On 09-Feb-2016 In History & Culture
We live in a world where people with hugely diverse personalities co-exist comparatively peacefully. With such a diverse cast and crew, from Introverts to extroverts, from timid to bold, this world is the biggest stage of all. And among all the sane and crazy personas, there also resides a crowd with the ruthless mentality of a psychopath.What's interesting (and terrifying) about psychopaths and serial killers is that they may have an insane and extremely violent personality, but when they are analyzed even under supervision, they appear to come from completely normal background. The question that remains is how a seemingly normal and ordinary person can be one of the biggest and the most documented serial killer of all times!Dr. Henry Howard Holmes, America's first real serial killer was infamous for his gruesome acts. However, he had a pretty normal upbringing. When his house was investigated, some really scary and disturbing revelations were made, some of which will make you sick to the bone. Check it out:
Originally named Herman Webster Mudgett, Holmes was a good student who graduated with a surgical degree. Seems pretty normal, right? However, it is alleged that after school, he pursued his hobby of disfiguring dead bodies.
He moved to Chicago in 1885 and abandoned his 3 wives. He ran a pharmacy and a little far away from that place, he built himself a house, which was called "Murder Castle".
He advertised his castle in newspapers and several guests used to stay in his "hotel". Several women who stayed at his hotel became his lovers, employees... and victims.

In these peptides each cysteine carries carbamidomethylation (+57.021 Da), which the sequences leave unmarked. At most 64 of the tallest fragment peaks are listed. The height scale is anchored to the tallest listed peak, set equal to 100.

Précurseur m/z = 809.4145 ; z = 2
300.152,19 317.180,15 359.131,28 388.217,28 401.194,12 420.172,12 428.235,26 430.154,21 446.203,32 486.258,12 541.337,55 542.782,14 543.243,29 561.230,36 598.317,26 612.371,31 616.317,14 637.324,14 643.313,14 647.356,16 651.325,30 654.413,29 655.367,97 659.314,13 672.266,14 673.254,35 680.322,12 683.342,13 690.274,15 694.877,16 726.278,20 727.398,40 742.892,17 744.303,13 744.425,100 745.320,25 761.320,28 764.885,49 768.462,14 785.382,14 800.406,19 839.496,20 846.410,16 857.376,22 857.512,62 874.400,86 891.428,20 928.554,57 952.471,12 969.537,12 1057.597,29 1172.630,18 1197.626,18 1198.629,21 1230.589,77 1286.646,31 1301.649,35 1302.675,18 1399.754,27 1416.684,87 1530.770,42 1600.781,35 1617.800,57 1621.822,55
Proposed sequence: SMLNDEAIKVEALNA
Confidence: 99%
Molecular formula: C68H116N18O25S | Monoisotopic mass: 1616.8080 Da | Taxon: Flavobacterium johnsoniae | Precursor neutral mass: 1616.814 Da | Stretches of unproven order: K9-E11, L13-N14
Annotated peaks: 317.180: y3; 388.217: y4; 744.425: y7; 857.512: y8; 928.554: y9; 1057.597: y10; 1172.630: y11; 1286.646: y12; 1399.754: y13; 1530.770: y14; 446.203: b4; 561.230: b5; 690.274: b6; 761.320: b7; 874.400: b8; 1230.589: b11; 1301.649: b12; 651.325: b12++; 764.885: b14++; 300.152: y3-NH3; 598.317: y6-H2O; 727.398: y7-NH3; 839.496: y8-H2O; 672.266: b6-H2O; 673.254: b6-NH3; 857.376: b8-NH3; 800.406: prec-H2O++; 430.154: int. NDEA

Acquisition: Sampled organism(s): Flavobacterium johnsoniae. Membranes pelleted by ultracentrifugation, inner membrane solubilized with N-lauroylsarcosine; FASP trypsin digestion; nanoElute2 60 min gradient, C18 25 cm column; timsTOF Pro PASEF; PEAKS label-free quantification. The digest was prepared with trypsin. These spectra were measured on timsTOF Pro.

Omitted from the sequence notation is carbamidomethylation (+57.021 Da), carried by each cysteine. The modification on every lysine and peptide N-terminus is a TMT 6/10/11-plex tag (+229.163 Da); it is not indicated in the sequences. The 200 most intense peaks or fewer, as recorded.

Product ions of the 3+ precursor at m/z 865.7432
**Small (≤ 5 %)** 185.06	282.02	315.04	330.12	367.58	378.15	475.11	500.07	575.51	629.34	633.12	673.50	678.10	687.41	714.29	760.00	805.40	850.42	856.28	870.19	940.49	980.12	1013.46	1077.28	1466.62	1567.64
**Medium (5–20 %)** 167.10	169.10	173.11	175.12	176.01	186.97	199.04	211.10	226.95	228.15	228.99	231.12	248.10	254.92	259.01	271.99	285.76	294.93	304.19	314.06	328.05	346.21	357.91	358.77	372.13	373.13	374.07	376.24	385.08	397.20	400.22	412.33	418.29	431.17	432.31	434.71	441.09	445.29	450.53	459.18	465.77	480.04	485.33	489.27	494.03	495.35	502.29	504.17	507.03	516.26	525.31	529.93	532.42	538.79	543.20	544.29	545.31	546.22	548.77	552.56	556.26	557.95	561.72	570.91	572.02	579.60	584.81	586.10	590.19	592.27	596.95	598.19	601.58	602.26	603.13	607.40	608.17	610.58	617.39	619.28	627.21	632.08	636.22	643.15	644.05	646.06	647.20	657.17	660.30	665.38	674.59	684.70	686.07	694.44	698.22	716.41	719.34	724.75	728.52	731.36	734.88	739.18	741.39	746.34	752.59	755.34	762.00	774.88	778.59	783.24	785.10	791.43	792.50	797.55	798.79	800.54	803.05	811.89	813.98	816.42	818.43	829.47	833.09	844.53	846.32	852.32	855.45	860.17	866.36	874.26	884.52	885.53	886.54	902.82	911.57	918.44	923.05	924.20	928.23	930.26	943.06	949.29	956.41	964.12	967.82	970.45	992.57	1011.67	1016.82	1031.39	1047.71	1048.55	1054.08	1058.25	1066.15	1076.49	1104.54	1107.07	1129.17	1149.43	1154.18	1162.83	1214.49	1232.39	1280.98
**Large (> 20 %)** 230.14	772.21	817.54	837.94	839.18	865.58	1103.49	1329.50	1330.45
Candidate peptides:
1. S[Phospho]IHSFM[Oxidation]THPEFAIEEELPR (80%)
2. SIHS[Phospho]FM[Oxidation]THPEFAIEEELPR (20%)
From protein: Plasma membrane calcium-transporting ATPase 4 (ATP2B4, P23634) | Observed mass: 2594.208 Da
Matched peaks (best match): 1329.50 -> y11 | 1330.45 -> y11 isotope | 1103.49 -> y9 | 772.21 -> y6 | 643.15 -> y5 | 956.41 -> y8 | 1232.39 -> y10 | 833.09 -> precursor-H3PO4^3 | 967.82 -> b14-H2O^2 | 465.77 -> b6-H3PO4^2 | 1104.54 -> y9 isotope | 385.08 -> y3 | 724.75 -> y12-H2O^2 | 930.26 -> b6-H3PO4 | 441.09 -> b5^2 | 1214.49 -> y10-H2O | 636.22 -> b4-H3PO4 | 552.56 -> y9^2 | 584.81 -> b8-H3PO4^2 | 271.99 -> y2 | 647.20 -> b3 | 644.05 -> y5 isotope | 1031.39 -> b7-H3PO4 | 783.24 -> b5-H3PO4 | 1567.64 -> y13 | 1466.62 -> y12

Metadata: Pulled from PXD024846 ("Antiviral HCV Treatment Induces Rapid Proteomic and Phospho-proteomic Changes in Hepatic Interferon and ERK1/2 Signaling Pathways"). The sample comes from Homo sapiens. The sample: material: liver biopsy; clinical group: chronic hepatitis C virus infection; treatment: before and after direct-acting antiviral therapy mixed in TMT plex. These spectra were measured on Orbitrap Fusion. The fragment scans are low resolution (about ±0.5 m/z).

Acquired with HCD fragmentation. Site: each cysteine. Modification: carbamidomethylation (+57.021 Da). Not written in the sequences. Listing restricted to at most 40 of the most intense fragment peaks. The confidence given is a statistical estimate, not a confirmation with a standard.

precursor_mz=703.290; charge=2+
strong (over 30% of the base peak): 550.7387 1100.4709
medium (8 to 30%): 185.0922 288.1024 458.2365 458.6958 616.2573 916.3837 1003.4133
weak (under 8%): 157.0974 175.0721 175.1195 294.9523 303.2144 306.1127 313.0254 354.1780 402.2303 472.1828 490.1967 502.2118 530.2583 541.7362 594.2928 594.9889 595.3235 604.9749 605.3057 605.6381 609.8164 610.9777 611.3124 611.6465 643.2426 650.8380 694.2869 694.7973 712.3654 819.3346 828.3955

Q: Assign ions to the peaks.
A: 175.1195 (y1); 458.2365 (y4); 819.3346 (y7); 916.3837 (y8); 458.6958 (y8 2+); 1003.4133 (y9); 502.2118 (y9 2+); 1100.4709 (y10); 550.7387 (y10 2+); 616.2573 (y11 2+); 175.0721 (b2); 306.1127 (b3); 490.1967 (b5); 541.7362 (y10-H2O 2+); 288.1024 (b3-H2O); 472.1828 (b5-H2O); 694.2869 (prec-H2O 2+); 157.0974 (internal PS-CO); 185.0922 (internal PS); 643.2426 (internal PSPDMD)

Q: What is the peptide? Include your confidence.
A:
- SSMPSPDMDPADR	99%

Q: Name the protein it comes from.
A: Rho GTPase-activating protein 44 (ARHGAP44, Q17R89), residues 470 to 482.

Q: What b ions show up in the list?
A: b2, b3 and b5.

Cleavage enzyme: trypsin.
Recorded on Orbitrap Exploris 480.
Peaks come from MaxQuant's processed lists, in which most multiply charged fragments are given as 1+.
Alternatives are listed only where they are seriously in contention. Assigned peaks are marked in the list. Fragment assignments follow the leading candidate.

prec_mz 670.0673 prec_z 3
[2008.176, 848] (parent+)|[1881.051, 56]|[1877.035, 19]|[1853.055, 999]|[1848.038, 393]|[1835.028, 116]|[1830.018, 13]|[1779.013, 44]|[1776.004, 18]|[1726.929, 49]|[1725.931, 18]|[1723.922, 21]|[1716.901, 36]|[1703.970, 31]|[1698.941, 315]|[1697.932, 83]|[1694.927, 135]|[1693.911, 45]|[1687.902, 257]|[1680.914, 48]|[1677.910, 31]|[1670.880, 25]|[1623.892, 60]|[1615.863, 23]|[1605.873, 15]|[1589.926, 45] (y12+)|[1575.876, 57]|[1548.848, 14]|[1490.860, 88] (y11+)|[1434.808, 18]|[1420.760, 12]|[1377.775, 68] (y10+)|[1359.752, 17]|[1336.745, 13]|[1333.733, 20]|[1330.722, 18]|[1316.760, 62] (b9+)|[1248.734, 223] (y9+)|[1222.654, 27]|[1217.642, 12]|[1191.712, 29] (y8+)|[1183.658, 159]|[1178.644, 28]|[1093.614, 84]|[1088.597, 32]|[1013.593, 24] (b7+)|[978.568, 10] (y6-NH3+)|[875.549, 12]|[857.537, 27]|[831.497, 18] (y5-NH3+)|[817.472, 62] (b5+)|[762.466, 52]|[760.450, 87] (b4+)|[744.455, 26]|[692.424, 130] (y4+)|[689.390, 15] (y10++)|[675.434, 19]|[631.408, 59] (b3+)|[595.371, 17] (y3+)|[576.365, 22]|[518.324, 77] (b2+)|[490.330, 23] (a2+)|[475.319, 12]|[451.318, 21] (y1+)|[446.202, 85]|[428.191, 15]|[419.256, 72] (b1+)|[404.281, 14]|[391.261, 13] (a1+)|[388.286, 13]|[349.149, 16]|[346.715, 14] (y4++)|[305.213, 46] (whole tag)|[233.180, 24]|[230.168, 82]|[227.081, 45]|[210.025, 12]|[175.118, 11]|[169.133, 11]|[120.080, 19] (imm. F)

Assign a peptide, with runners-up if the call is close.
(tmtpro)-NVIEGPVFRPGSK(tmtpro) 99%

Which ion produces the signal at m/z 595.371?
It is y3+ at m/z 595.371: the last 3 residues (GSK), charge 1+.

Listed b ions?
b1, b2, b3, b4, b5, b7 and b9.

Holmes took help from Benjamin Pitezel, a carpenter, to bring his fantasies to life. Pitezel even built him a torture room. Their partnership ended with Pitezel's death... and the death of 3 children!Source
Pitezel’s daughters and sons were brutally murdered by Holmes. His daughters' bodies were recovered from the basement, however, all that remained of his son's body were his teeth in the crematorium.
Holmes was arrested later, ironically not for his murders, but for horse swindling. In the prison, he confessed to his cell mate Marion Hedgepeth about his murders, who later informed the police and got him arrested.
When police investigated the castle, they found Holmes' sick torture maze. They found human bones and examination tables covered in blood. 9 murders were confirmed, however, the total number is somewhere between 27 and 100.
Being a surgical student, he had developed a deep affection for blood and gore. Holmes killed men, women, and children mercilessly. When people got to know about his truth, they could not stomach it.
His biggest fear was that officers might dig up his body and do what he had been doing to others.